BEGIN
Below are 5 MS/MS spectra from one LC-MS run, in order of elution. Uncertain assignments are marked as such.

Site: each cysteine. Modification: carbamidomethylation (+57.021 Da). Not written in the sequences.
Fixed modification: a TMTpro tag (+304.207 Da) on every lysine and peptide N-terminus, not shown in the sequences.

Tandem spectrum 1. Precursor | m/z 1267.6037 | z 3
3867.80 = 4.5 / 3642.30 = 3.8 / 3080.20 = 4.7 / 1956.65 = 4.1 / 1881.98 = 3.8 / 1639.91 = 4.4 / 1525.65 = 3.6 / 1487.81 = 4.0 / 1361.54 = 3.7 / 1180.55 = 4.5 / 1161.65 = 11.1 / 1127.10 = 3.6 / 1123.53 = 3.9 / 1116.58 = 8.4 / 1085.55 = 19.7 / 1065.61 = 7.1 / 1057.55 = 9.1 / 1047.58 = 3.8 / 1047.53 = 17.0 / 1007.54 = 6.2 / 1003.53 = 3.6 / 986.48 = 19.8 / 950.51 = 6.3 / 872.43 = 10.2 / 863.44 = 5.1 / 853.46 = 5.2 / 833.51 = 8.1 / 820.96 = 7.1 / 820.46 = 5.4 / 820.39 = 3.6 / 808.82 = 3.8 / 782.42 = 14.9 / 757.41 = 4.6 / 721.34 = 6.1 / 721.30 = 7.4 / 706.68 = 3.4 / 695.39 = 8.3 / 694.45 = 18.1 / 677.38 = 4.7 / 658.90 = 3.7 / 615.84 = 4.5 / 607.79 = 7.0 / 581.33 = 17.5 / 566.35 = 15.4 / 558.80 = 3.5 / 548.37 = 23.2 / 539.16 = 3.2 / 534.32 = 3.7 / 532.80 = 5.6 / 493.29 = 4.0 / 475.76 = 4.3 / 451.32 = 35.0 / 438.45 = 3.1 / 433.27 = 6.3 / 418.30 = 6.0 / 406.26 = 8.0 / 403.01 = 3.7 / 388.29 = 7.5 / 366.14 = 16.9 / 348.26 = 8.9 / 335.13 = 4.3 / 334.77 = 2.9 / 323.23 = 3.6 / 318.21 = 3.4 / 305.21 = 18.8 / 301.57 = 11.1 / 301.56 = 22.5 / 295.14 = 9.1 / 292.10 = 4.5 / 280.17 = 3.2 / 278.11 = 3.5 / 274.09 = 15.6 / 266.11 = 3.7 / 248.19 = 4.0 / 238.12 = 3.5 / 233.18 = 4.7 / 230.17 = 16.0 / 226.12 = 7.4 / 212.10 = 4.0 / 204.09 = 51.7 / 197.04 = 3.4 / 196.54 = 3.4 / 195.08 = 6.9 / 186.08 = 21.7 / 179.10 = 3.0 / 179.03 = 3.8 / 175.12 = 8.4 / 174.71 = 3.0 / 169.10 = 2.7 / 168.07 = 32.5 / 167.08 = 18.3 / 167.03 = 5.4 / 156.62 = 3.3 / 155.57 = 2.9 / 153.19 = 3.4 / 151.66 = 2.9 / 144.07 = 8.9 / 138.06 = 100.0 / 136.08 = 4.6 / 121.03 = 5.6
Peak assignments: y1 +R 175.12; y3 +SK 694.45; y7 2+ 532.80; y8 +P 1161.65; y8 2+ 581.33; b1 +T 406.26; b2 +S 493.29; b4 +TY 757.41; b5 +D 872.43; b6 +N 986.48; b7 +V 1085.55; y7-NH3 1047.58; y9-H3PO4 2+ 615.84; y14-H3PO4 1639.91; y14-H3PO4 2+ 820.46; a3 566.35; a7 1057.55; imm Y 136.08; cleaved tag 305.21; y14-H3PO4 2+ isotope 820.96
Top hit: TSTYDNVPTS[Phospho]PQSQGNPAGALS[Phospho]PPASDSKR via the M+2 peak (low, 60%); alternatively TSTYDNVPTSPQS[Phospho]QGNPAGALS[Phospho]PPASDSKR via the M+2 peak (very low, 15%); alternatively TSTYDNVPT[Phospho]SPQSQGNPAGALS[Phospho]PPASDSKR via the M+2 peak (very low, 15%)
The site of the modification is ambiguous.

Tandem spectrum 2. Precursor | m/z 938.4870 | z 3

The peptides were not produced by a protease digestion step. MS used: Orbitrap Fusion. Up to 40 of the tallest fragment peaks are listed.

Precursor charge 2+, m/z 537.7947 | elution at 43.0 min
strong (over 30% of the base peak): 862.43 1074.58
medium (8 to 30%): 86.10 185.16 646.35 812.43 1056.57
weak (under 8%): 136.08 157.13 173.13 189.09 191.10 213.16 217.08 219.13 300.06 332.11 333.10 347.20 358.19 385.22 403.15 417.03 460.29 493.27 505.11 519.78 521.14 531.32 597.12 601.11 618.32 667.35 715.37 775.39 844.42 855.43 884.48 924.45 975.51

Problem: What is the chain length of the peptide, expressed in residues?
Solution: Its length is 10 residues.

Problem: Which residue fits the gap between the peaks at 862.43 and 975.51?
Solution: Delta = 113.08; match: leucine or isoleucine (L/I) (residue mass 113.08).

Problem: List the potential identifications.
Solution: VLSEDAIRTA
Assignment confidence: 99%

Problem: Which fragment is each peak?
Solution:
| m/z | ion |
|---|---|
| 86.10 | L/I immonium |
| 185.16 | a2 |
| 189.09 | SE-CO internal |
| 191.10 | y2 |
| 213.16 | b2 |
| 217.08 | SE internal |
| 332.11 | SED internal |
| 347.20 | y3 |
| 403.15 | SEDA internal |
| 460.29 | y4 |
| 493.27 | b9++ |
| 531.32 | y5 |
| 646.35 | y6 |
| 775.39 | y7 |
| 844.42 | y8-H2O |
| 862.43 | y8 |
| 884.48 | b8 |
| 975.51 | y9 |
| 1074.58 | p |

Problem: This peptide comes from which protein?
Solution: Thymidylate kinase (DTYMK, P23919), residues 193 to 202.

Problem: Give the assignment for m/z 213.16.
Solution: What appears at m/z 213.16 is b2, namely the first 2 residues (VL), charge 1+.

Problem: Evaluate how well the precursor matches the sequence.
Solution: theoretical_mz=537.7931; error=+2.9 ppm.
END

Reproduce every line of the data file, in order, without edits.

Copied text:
Below are 5 MS/MS spectra from one LC-MS run, in order of elution. Uncertain assignments are marked as such.

Site: each cysteine. Modification: carbamidomethylation (+57.021 Da). Not written in the sequences.
Fixed modification: a TMTpro tag (+304.207 Da) on every lysine and peptide N-terminus, not shown in the sequences.

Tandem spectrum 1. Precursor | m/z 1267.6037 | z 3
3867.80 = 4.5 / 3642.30 = 3.8 / 3080.20 = 4.7 / 1956.65 = 4.1 / 1881.98 = 3.8 / 1639.91 = 4.4 / 1525.65 = 3.6 / 1487.81 = 4.0 / 1361.54 = 3.7 / 1180.55 = 4.5 / 1161.65 = 11.1 / 1127.10 = 3.6 / 1123.53 = 3.9 / 1116.58 = 8.4 / 1085.55 = 19.7 / 1065.61 = 7.1 / 1057.55 = 9.1 / 1047.58 = 3.8 / 1047.53 = 17.0 / 1007.54 = 6.2 / 1003.53 = 3.6 / 986.48 = 19.8 / 950.51 = 6.3 / 872.43 = 10.2 / 863.44 = 5.1 / 853.46 = 5.2 / 833.51 = 8.1 / 820.96 = 7.1 / 820.46 = 5.4 / 820.39 = 3.6 / 808.82 = 3.8 / 782.42 = 14.9 / 757.41 = 4.6 / 721.34 = 6.1 / 721.30 = 7.4 / 706.68 = 3.4 / 695.39 = 8.3 / 694.45 = 18.1 / 677.38 = 4.7 / 658.90 = 3.7 / 615.84 = 4.5 / 607.79 = 7.0 / 581.33 = 17.5 / 566.35 = 15.4 / 558.80 = 3.5 / 548.37 = 23.2 / 539.16 = 3.2 / 534.32 = 3.7 / 532.80 = 5.6 / 493.29 = 4.0 / 475.76 = 4.3 / 451.32 = 35.0 / 438.45 = 3.1 / 433.27 = 6.3 / 418.30 = 6.0 / 406.26 = 8.0 / 403.01 = 3.7 / 388.29 = 7.5 / 366.14 = 16.9 / 348.26 = 8.9 / 335.13 = 4.3 / 334.77 = 2.9 / 323.23 = 3.6 / 318.21 = 3.4 / 305.21 = 18.8 / 301.57 = 11.1 / 301.56 = 22.5 / 295.14 = 9.1 / 292.10 = 4.5 / 280.17 = 3.2 / 278.11 = 3.5 / 274.09 = 15.6 / 266.11 = 3.7 / 248.19 = 4.0 / 238.12 = 3.5 / 233.18 = 4.7 / 230.17 = 16.0 / 226.12 = 7.4 / 212.10 = 4.0 / 204.09 = 51.7 / 197.04 = 3.4 / 196.54 = 3.4 / 195.08 = 6.9 / 186.08 = 21.7 / 179.10 = 3.0 / 179.03 = 3.8 / 175.12 = 8.4 / 174.71 = 3.0 / 169.10 = 2.7 / 168.07 = 32.5 / 167.08 = 18.3 / 167.03 = 5.4 / 156.62 = 3.3 / 155.57 = 2.9 / 153.19 = 3.4 / 151.66 = 2.9 / 144.07 = 8.9 / 138.06 = 100.0 / 136.08 = 4.6 / 121.03 = 5.6
Peak assignments: y1 +R 175.12; y3 +SK 694.45; y7 2+ 532.80; y8 +P 1161.65; y8 2+ 581.33; b1 +T 406.26; b2 +S 493.29; b4 +TY 757.41; b5 +D 872.43; b6 +N 986.48; b7 +V 1085.55; y7-NH3 1047.58; y9-H3PO4 2+ 615.84; y14-H3PO4 1639.91; y14-H3PO4 2+ 820.46; a3 566.35; a7 1057.55; imm Y 136.08; cleaved tag 305.21; y14-H3PO4 2+ isotope 820.96
Top hit: TSTYDNVPTS[Phospho]PQSQGNPAGALS[Phospho]PPASDSKR via the M+2 peak (low, 60%); alternatively TSTYDNVPTSPQS[Phospho]QGNPAGALS[Phospho]PPASDSKR via the M+2 peak (very low, 15%); alternatively TSTYDNVPT[Phospho]SPQSQGNPAGALS[Phospho]PPASDSKR via the M+2 peak (very low, 15%)
The site of the modification is ambiguous.

Tandem spectrum 2. Precursor | m/z 938.4870 | z 3

The peptides were not produced by a protease digestion step. MS used: Orbitrap Fusion. Up to 40 of the tallest fragment peaks are listed.

Precursor charge 2+, m/z 537.7947 | elution at 43.0 min
strong (over 30% of the base peak): 862.43 1074.58
medium (8 to 30%): 86.10 185.16 646.35 812.43 1056.57
weak (under 8%): 136.08 157.13 173.13 189.09 191.10 213.16 217.08 219.13 300.06 332.11 333.10 347.20 358.19 385.22 403.15 417.03 460.29 493.27 505.11 519.78 521.14 531.32 597.12 601.11 618.32 667.35 715.37 775.39 844.42 855.43 884.48 924.45 975.51

Problem: What is the chain length of the peptide, expressed in residues?
Solution: Its length is 10 residues.

Problem: Which residue fits the gap between the peaks at 862.43 and 975.51?
Solution: Delta = 113.08; match: leucine or isoleucine (L/I) (residue mass 113.08).

Problem: List the potential identifications.
Solution: VLSEDAIRTA
Assignment confidence: 99%

Problem: Which fragment is each peak?
Solution:
| m/z | ion |
|---|---|
| 86.10 | L/I immonium |
| 185.16 | a2 |
| 189.09 | SE-CO internal |
| 191.10 | y2 |
| 213.16 | b2 |
| 217.08 | SE internal |
| 332.11 | SED internal |
| 347.20 | y3 |
| 403.15 | SEDA internal |
| 460.29 | y4 |
| 493.27 | b9++ |
| 531.32 | y5 |
| 646.35 | y6 |
| 775.39 | y7 |
| 844.42 | y8-H2O |
| 862.43 | y8 |
| 884.48 | b8 |
| 975.51 | y9 |
| 1074.58 | p |

Problem: This peptide comes from which protein?
Solution: Thymidylate kinase (DTYMK, P23919), residues 193 to 202.

Problem: Give the assignment for m/z 213.16.
Solution: What appears at m/z 213.16 is b2, namely the first 2 residues (VL), charge 1+.

Problem: Evaluate how well the precursor matches the sequence.
Solution: theoretical_mz=537.7931; error=+2.9 ppm.